We must do all we can to treat those now afflicted with NCDs, but the best way to meet this challenge is to ensure they never occur in the first place.  One of the best places to focus on prevention is to work with adolescents to help create healthy lifestyle habits.  Thus, the report states that governments should convene marketing experts and behavioral economists to develop public health campaigns designed to educate different populations on how best to prevent and mitigate the risk factors and harms of NCDs.  The private sector can, and should, be included in such efforts. 

The report encourages governments to harness emerging technologies for NCD action.  We have learned in the United States the value of using technology to produce cost-savings and health benefits. Simple telecommunications technologies can help connect providers and patients, even in our most rural areas. In U.S. communities with few doctors per capita and a high burden of chronic disease, telehealth has led to improved disease management and health education.  Technology can be used to educate communities about healthy lifestyles, coordinate training among providers, and provide treatment to hard-to-reach individuals in rural and urban settings. 

Strengthening health infrastructure and primary care, ensuring effective engagement with those people living with behavioral and mental health conditions, and bringing together different levels of governments and civil society, are also worthy of praise and attention and must be part of any solution. 

Any lasting solution to the problem of NCDs will require collaboration with the private sector.  No government or advocacy group can match the private sector’s capacity to reach targeted populations.   We look forward, with the international health community, to partnering appropriately with the private sector as part of the solution to achieve our goals of reducing the prevalence of NCDs. 

Overall, this report offers a list of recommendations governments can use now to combat the rise of NCDs.  As the title of the report says, it is truly time to deliver bold actions if we are going reduce premature mortality from NCDs.  As a representative of the United States, I stand ready to do my part and look forward to the next phase of work on the High-level Commission.”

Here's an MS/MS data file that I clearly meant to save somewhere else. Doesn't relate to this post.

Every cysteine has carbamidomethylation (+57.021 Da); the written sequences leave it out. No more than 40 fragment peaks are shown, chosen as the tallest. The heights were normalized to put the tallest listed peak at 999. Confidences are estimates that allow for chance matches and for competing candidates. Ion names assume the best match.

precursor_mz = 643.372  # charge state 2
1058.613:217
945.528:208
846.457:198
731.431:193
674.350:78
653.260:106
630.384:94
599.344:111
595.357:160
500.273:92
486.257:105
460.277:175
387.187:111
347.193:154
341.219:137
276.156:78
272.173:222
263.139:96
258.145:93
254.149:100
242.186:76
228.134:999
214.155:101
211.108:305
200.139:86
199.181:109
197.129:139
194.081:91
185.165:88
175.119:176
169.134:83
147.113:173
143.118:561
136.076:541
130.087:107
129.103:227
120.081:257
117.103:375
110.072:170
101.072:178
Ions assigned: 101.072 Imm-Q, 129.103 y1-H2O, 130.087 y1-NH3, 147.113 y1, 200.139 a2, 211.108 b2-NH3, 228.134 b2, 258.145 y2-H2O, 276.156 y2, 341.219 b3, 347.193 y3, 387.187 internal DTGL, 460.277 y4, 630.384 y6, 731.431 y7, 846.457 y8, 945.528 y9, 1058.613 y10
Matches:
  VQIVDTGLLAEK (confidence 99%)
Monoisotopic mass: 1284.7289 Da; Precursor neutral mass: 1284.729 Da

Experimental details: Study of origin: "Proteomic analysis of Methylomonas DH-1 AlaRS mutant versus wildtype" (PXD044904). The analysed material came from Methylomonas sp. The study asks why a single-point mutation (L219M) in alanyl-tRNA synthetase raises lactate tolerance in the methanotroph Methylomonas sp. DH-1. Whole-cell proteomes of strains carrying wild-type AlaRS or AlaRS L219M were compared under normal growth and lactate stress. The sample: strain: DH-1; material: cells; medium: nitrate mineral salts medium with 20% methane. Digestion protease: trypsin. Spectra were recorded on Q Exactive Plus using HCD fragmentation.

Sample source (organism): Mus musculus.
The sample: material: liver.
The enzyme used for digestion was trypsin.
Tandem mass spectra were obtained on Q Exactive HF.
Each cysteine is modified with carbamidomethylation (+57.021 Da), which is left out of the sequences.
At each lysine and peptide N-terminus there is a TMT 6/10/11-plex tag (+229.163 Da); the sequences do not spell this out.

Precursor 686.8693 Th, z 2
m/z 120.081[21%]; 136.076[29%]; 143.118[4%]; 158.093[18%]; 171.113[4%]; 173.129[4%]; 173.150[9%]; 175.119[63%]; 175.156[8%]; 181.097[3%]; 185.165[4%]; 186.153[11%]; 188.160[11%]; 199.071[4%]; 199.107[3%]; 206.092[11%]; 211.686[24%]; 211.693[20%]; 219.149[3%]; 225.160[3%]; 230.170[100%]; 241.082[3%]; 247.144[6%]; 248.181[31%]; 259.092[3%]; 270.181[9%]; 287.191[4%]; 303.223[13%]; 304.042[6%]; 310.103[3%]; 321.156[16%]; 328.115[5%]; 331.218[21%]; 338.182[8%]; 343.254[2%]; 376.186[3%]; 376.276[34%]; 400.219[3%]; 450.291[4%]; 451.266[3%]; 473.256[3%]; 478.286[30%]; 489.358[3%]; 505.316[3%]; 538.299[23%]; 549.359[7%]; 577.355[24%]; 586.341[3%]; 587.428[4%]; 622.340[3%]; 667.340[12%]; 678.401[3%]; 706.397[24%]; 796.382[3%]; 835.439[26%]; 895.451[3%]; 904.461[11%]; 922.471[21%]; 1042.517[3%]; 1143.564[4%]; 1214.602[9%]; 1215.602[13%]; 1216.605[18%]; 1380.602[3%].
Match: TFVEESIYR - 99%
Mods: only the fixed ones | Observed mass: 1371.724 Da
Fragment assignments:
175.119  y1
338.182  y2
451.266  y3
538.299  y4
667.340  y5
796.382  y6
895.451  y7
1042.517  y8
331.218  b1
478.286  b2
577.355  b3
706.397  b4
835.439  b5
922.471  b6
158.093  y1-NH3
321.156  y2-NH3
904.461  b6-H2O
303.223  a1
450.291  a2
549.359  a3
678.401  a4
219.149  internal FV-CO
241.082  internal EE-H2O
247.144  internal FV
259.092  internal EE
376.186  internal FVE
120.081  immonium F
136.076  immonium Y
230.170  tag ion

The report is available here: http://www.who.int/ncds/management/time-to-deliver/en/

A Hospital ER Charges An ‘After-Hours’ Fee. Who Has To Pay It?

This week, I responded to readers who were unhappy with their health plan’s decision not to pay an emergency department surcharge for after-hours care and concerned about difficulties getting Medicare to cover claims unrelated to a workers’ compensation injury. Another reader asked about a recently announced hardship exemption from the requirement to have health insurance.

Q: I visited a local emergency room one night after I had a severe allergic reaction that caused intense itching, hives, swelling and blistering. Now I received an “explanation of benefits” notice from my insurer that I will be billed by the in-network hospital for “after-hours” service. My insurer does not cover that charge. I am so enraged. Is there anything I can do to get the hospital to remove the charge?

Tacking on an after-hours surcharge to an emergency department bill strikes some consumers as unfair, since the facilities are open 24 hours a day.

The practice is “pretty rare” but defensible, said Dr. Paul Kivela, an emergency physician in Napa, Calif., who is president of the American College of Emergency Physicians. He noted that the cost to staff an emergency department at night is higher than by day. The surcharge is typically modest, often less than $100, experts say.

But that’s neither here nor there. The extra charge should have been built into the overall rate, said Betsy Imholz, special projects director for Consumers Union, an advocacy group. “It’s infuriating,” she said. “I don’t blame [the patient] for being annoyed.”

Just because your health plan is balking now at paying the surcharge, that may not be the final word. Hospitals and insurers frequently sort out these surcharges between themselves, without holding patients responsible, said Richard Gundling, a senior vice president at the Healthcare Financial Management Association, an industry group.